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Old Apr 26, 2006, 1:41 PM   #1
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I've been deciding on a new camera, which will be my first real step in to digital photography. (check here if you can give any help: http://www.stevesforums.com/forums/v...mp;forum_id=87)

The question that has come to my mind is: What do I have to be doing with my photo's for model differences to be relevant. I've seen charts based on megapixels to print size, but I'm looking for a slighly more enthusiast perspective. Of the factors most dicussed for reviews and on this forum, when do they become apparent.

eg ofthe sort of answerI'm loking for: "Brand x's pics look better than brand y, but you won't notice a difference unless you want to print them at (5x7/8x10/ 11x14) or bigger."

eg2:" Brand X's only has better photo quality if the subject isn't moving and on low iso"

eg3: "Sharpness is only detectable if viewing them at a size bigger than most monitors, but color saturation is always important"

Thanks for any help you can give to a noob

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Old Apr 26, 2006, 3:17 PM   #2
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Plus you forgot that many of those "sharp" cameras produce heavily processed photos... in fact in digital cameras sharpness-setting is about contrast of edges.

Also some cameras apply Disneyland-processing which increases colour saturation heavily, and often cranks contrast out of scale which worsens dynamic range problem.

And most importantly consider PR/ads as BS which are meant to be taken with 1kg pack of NaCl (aka salt) and 10 litre bucket of HCl. (aka Hydrogen Chloride)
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Old Apr 27, 2006, 7:36 AM   #3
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There are a couple basic aspects to your question:

1. Model differences are important with regard to what features they have. You need to decide what features are important - long zoom, high iso performance, good video capability, good burst rate, RAW capability, wide lens, anti-shake, macro etc. etc. etc. It's features that make the difference between say 4 different Nikon cameras in their digicam line or 4 different Canon A series cameras. You need to decide which features are important to you and ignore the rest. As an example, video capability is not important to me - if I were buying a digicam I could care less how well it performs in this area so for me it's not a feature I would look at in a camera. To others, it's very important.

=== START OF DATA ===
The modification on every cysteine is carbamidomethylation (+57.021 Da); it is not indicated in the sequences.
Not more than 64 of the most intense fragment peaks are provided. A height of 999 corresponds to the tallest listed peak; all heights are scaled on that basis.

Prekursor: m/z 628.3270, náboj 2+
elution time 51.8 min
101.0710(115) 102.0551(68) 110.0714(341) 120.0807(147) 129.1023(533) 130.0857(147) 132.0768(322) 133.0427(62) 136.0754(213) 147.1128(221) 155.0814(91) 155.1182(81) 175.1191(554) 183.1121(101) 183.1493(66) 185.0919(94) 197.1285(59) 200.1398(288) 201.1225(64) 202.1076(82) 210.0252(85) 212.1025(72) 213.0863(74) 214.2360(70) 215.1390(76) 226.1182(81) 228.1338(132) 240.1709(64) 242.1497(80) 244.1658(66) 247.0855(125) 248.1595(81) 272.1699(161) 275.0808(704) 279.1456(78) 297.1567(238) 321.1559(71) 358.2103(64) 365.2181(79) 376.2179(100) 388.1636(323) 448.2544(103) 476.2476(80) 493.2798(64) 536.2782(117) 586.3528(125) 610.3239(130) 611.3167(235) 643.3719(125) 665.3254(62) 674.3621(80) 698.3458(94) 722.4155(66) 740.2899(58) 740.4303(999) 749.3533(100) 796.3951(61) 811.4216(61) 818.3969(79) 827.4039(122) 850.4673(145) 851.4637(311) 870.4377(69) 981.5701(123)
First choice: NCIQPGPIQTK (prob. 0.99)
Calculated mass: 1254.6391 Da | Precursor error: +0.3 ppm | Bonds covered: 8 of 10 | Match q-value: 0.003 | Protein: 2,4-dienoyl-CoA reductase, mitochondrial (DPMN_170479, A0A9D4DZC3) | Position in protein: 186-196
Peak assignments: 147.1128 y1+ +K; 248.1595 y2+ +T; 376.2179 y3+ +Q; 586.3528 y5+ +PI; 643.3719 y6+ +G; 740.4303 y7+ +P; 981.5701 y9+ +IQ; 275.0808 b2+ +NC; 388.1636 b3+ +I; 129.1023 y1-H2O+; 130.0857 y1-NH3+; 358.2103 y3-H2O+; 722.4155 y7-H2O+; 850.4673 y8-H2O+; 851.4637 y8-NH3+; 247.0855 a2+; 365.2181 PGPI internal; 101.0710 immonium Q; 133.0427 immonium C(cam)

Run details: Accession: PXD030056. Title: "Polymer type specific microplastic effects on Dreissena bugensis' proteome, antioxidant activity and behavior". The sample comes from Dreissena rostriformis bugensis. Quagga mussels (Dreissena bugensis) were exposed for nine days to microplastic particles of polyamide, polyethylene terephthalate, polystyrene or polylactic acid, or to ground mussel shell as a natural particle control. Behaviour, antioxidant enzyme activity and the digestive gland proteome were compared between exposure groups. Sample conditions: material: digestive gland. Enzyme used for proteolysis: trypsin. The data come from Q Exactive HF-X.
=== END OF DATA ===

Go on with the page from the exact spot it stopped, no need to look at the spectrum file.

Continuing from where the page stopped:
2. When you see the 'you won't notice the difference unless you print large size photos' type of comments - typically people refer to megapixel differences - i.e. both a 3mp camera and an 8mp camera will produce a very similar 4x6 photo if no cropping was done (and if the cameras are of similar quality) - but if you print an 8x10 then the smaller resolution camera just doesn't have enough resolution to produce a good image. Let's face it, almost every camera is 4mp or higher now and many are 6mp- I've printed 8x10s with my old 4mp digicam. Unless you plan on printing a lot of 11x14s or larger I wouldn't focus too much on the megapixel issue. At this point in the game, MP is really one of the least relevent features. As an example if one model has 5mp and another 6, that difference alone is not worth the upgrade - choose the higher model only if it has other features that will help your photography.

Bottom line is no digicam is perfect. You need to determine what types of photography you want to do and buy a recommended camera that has the features that best enable you to take those types of photos. For example, if you want to do a lot of landscape shots, you want a camera that has a fairly wide angle lens. If you want to do some wildlife, a 3x zoom isn't going to fit the bill. So, buy the camera that has the features that suit YOUR needs. Typically people end up being dissatisfied with their digicam because it's feature set doesn't meet their needs. Also, an important feature is ergonomics - make sure you handle a camera before you buy it. Make sure it's comfortable for you to use.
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